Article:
By tradition this was the first printing of a book by an author of whose Irish birth there is no doubt and the only two copies of the 1st edition are to be found in the British Library and the Bibliothque Nationale in Paris. The former consists of 34 leaves, 30 lines to the page, without a titlepage, pagination or catch-words. The earliest usage of a titlepage is in the Paris edition, c.1485. Fitzralph, also called Radulphus in the Latin version, was born in Dundalk and was archbishop of Armagh from 1347 until his death in 1360. His Oxford tutor, John Bakenthorp, had been a great antagonist of the friars and Fitzralph took the same position, eventually being summoned to Avignon in 1357 to defend himself before Pope Innocent VI. This edition is attributed to Paul Harris, then involved in a violent disputation with Thomas Fleming, Franciscan archbishop of Dublin. With an additional foreword under the title, Ad Lectorem prfatio apologetic. In the expert opinion of Fr Ignatius Fennessy OFM gives credence to the Harris connection. Sweeney 1931 quoting 1st edition of 1475?.

á8, A-K8, L4. (á7+8 blank).

BARNES, John

Traicté et dispute contre les équivoques, traduit du latin de R. P. F.

Paris, R. Baragnes et J. Villery, 1625

£1,250

FIRST EDITION. 8vo. pp. (xl) 571 (iii) first and last blank. Roman and Italic letter. Small woodcut printer’s device on title, historiated woodcut initials, typographical and woodcut headpieces, small library stamp of the Jesuit college at Rouen in blank margin of title page, their later label on verso. General light browning. A good clean copy in contemporary limp vellum, remains of ties.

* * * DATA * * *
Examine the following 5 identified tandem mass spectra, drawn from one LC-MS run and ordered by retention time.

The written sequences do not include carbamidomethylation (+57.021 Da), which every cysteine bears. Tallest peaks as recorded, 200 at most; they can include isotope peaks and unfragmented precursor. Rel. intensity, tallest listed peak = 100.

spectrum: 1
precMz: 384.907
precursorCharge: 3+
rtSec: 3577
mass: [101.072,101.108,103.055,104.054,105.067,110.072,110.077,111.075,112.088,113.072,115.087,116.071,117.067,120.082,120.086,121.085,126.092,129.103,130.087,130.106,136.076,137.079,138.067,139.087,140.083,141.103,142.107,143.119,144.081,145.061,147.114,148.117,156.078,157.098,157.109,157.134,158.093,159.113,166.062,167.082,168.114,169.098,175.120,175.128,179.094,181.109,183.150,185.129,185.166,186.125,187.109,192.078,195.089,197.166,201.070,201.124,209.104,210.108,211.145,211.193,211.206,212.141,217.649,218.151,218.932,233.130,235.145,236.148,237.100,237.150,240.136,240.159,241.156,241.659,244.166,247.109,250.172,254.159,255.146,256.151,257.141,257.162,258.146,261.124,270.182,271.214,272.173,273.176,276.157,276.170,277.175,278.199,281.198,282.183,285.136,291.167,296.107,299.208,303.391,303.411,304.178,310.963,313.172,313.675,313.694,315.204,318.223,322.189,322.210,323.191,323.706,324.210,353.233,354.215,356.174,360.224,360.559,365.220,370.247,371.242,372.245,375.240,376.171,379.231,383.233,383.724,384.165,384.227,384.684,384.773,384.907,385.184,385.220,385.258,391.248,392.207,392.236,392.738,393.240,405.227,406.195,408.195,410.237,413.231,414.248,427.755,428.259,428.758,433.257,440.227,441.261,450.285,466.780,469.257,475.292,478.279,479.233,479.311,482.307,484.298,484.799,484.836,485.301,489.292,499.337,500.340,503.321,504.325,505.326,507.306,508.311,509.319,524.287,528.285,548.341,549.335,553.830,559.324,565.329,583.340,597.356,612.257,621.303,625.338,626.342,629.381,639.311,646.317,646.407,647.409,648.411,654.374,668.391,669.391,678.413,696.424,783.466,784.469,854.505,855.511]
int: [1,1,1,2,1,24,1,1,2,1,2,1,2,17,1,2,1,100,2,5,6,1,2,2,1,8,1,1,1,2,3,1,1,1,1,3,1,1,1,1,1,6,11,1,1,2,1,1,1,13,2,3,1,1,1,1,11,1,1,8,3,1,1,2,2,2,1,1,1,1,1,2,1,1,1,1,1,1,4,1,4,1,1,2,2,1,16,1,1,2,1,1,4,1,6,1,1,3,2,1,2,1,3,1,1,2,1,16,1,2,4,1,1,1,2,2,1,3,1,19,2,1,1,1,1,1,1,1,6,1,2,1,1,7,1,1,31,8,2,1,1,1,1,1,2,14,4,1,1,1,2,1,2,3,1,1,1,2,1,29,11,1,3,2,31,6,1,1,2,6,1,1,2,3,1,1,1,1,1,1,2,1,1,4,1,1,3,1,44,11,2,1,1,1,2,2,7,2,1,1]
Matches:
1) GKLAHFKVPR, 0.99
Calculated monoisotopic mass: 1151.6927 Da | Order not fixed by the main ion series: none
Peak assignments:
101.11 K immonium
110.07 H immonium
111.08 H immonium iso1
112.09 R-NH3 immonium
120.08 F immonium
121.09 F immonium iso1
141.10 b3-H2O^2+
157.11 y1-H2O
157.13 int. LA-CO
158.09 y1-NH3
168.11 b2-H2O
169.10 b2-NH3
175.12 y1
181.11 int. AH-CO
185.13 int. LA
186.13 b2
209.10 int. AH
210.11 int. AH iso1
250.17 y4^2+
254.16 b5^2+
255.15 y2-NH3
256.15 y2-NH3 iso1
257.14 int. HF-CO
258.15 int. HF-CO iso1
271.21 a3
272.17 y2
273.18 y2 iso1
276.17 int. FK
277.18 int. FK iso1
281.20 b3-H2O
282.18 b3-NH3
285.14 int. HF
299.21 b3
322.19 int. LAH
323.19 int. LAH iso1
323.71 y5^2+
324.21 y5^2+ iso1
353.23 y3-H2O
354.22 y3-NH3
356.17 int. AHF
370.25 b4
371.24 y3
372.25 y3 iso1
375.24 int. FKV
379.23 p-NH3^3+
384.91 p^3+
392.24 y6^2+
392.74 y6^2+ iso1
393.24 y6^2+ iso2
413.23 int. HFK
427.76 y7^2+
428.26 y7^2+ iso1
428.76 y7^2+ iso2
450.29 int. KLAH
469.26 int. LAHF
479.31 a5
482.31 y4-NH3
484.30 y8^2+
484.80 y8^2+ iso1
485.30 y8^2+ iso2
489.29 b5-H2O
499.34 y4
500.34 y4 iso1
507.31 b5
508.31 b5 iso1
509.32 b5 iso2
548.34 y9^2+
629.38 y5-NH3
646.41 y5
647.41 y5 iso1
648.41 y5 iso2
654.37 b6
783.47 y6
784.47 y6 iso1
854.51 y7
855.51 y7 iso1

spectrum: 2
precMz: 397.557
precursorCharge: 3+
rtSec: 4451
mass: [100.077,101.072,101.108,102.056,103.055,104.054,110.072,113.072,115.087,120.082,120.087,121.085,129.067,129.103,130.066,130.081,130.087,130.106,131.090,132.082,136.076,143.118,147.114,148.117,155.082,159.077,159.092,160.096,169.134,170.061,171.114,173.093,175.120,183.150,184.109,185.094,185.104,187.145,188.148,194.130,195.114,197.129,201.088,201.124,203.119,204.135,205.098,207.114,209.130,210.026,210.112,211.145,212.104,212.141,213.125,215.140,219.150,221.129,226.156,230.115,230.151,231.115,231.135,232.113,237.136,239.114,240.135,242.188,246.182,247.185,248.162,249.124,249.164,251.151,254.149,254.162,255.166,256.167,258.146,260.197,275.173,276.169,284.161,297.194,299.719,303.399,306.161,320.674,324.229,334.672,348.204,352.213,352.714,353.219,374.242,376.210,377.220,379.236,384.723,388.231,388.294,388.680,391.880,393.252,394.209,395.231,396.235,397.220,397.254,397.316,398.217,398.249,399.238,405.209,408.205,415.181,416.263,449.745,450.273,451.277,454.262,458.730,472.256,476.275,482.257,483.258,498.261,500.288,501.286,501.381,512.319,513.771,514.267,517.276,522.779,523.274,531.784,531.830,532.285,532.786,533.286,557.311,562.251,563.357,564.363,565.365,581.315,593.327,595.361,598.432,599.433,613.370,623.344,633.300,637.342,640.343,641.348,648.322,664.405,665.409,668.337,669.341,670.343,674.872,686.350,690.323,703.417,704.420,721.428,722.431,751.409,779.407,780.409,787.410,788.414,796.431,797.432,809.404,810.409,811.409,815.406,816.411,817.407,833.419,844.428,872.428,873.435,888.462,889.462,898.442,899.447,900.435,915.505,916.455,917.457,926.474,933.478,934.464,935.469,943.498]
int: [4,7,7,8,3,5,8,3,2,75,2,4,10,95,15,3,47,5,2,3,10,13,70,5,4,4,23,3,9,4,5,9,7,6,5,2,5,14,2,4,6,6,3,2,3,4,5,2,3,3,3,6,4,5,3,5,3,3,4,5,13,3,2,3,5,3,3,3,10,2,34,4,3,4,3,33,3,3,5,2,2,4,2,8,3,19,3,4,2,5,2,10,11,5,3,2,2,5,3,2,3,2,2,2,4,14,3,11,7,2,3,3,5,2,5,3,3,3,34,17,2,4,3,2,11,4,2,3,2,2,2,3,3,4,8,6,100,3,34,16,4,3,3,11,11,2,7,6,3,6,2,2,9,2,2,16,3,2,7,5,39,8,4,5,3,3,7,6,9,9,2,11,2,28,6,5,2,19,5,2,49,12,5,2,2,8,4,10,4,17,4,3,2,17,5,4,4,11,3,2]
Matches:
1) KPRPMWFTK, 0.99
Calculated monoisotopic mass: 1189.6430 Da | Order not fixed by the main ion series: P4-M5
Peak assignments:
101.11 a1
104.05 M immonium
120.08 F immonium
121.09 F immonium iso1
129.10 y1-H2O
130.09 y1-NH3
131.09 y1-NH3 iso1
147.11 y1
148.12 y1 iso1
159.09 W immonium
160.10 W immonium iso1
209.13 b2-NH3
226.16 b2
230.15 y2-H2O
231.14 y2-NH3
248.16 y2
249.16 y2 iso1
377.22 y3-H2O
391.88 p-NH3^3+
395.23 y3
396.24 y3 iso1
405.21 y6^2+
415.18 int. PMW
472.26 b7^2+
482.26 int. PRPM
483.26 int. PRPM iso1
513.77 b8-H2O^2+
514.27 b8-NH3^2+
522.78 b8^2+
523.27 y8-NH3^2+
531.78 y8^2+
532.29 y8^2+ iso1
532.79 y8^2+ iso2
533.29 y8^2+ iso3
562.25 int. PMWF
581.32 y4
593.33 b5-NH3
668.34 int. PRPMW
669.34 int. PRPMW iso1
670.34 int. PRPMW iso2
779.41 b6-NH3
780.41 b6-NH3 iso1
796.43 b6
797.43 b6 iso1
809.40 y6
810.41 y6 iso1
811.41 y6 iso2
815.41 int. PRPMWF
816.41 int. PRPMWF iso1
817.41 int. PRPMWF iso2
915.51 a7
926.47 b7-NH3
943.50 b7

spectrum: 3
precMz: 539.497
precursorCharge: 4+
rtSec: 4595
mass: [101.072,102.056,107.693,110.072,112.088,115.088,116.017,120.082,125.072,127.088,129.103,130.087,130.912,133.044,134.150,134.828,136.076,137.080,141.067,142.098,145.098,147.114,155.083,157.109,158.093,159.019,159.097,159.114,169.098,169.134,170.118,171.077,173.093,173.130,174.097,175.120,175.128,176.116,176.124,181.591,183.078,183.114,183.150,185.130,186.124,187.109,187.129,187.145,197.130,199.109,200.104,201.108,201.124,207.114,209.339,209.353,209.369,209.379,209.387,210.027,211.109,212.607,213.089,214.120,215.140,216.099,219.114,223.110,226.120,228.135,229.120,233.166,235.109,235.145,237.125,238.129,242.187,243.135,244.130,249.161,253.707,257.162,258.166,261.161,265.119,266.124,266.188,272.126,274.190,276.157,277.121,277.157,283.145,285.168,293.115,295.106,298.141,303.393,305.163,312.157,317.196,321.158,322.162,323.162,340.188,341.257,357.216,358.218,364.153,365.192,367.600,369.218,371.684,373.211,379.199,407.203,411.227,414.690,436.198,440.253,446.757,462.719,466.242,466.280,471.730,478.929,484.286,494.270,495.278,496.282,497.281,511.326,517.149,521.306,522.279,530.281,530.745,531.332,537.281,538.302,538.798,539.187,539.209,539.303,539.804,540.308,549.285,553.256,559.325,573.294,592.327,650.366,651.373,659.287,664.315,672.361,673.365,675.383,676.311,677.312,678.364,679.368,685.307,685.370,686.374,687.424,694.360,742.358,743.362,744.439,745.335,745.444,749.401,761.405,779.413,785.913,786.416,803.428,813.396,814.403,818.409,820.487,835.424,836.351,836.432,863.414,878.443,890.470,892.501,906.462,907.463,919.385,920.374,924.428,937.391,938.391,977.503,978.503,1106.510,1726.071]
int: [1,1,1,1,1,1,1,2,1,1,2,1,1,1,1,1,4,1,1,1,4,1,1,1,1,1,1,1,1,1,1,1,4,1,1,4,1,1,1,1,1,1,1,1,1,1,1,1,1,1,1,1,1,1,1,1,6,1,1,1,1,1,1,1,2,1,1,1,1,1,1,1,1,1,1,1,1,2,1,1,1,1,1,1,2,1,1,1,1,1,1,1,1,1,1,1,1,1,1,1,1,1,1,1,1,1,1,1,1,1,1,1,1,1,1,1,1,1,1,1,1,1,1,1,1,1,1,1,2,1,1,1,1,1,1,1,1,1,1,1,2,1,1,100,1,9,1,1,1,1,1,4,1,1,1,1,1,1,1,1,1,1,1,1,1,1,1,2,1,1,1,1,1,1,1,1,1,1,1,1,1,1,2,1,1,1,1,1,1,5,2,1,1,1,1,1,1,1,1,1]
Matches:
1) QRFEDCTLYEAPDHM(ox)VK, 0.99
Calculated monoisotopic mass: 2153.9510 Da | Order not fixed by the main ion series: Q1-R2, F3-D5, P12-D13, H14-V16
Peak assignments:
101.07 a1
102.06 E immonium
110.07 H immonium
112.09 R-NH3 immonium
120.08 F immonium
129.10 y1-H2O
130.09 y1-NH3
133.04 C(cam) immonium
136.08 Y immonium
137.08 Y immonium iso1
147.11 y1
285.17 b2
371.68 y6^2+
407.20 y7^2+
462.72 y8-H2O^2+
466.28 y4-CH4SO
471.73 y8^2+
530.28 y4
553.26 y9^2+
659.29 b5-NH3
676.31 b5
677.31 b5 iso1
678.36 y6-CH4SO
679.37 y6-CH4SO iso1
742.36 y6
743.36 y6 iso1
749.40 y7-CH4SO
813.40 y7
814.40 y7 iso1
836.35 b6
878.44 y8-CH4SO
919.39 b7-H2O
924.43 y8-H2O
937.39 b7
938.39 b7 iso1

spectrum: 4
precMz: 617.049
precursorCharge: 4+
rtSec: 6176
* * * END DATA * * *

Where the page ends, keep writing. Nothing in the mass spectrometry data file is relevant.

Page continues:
First edition in French of this interesting argument against the Jesuit doctrine of equivocation or mental reservation, published simultaneously with a Latin version. “Such orthodox English protestants as Thomas Morton or Henry Mason held religious views which were profoundly different from those of John Barnes, a Benedictine monk exiled in France. Yet all three adopted broadly the same position on equivocation. In essence, their case consisted of two propositions. Firstly mental reservation was lying, and lying was wrong. Secondly, it was a devious, hypocritical, and Machiavellian doctrine. … (Barnes) held that the Devil was the author of mental reservation, and asserted that all the arguments which had been cited in support of the practise worked equally well in favour of lying; indeed lying was preferable, for it had ancient precedent and was an activity recognised by canon law. Barnes had little time for liars. ‘You should not lie’ he said ‘even to save your life’. … Barnes claimed that the Jesuitical doctrine was Machiavellian. Like the florentine, proponents of Mental reservation allowed evil to be done in order that good might result. .. Barnes’ book was approved by the Sorbonne. In France, popular misgivings about mental reservation were ruthlessly exploited by Gallican opponents of the Jesuits.” Edmund Leites ‘Conscience and Casuistry in Early Modern Europe.’